Anthony J. Parké's paintings... are entirely convincing representations of things that we could never in fact encounter in the same form in what we are pleased to describe as real life. They are visionary art – humbler cousins of compositions such as Salvador Dali’s famous Christ of St. John of the Cross.

Edward Lucie-Smith

British Art Historian & Critic

Into the Glass, 2015


Anthony J Parké was born in London, where he still resides and works. He took his Honours Degree in Fine Art at Kingston University, finalising this period of study in Philosophy. He went on to complete his Masters Degree in Literature, focusing on the archetypal imagery in the poetry of Algernon Charles Swinburne. He was interviewed by Britain's most eminent art historian and critic, Edward Lucie-Smith for a short film about his paintings, and later, Lucie-Smith would go on to write the foreword to a book on his early work, Into the Glass: The Hyperreal Paintings of Anthony J. Parké. Parke then went on to paint Lucie-Smith’s portrait.

He has received several awards, most notably from the Royal Society of Miniatures: a Connoisseur Commendation Award in 2019, and a Gold Memorial Bowl Honourable Mention in 2017. HIs works are held in private collections across the UK, as well as with international collectors in Russia, America, Canada, Israel, Hong Kong, and across Europe. Most notably he has a work in the private collection of Gabi Tolkowsky, the world’s most eminent diamond cutter, having cut several of the world’s most recognised and largest  diamonds.


The overriding theme throughout my work is transformation. Like the alchemical desire to transform baser metals to higher metals, so my protagonists seek a transmutation from a lower spiritual state, to a higher spiritual state. Essentially, my work reflects on the human condition by revealing the baser spiritual and psychic natures of my constructed protagonists, and seeking change. The aim is to peer into the subconscious of my protagonists using a personal and universal language of symbolism. They each have interior workings of a mind under duress, thus they require transformation of the spirit.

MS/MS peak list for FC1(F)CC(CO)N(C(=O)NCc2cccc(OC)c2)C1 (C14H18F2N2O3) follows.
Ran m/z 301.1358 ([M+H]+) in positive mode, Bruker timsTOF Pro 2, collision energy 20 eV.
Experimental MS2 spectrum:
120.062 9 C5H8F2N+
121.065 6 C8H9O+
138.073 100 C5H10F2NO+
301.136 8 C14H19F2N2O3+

Throughout my formative years, I was inescapably immersed in a familial environment where a sibling’s insanities and horrors filled the house. In that environment there was always an immense feeling of entrapment, of a desire to escape, change, or transform out of the oppressive atmosphere. As a child I effectively watched a sibling transform from a state of wealth, to a state of ill-health. As a result, I have always been drawn to the strange and extraordinary anomalies and traits of the human experience with equal amounts of fascination and fear... searching in a sense for ways to explore in some guise an alchemical-like transmutation of the spirit, to apply it to myself, and metaphorically, through the transformative power of art, to apply it vicariously to my sibling.

So I turn to the ‘outsider’... the fragile and broken heroes and heroines of my imagination. I often portray a protagonist in some degree of psychic suffering... variations perhaps on the 'Christs', the 'St Sebastians', the 'Joan of Arcs' of the imagination. They can often be dark protagonists, akin to the unusual personalities skirting Lynchian picket fences, or Polanskian interiors, or the searching souls in Tarkovskyesque landscapes. My interest is more akin to Gericault’s portrayals of, ‘A Kleptomaniac’, or, ‘A Woman Suffering from Obsessive Envy’, than the perfect and ordinary representation of an individual. I need to see a cry for transformation in my protagonists.

My works are conceptual at root, involving multiple layers of thought and meaning, and rather than relying on sensory observations to make my paintings, I turn to the depths of the subconscious to conjure moods, feelings and psychological states. I often use Jungian ‘active imagination’ processes, transcendental meditation (of which I’ve been practicing for 20 years), or automatic writing, to find the necessary deeper images and clues.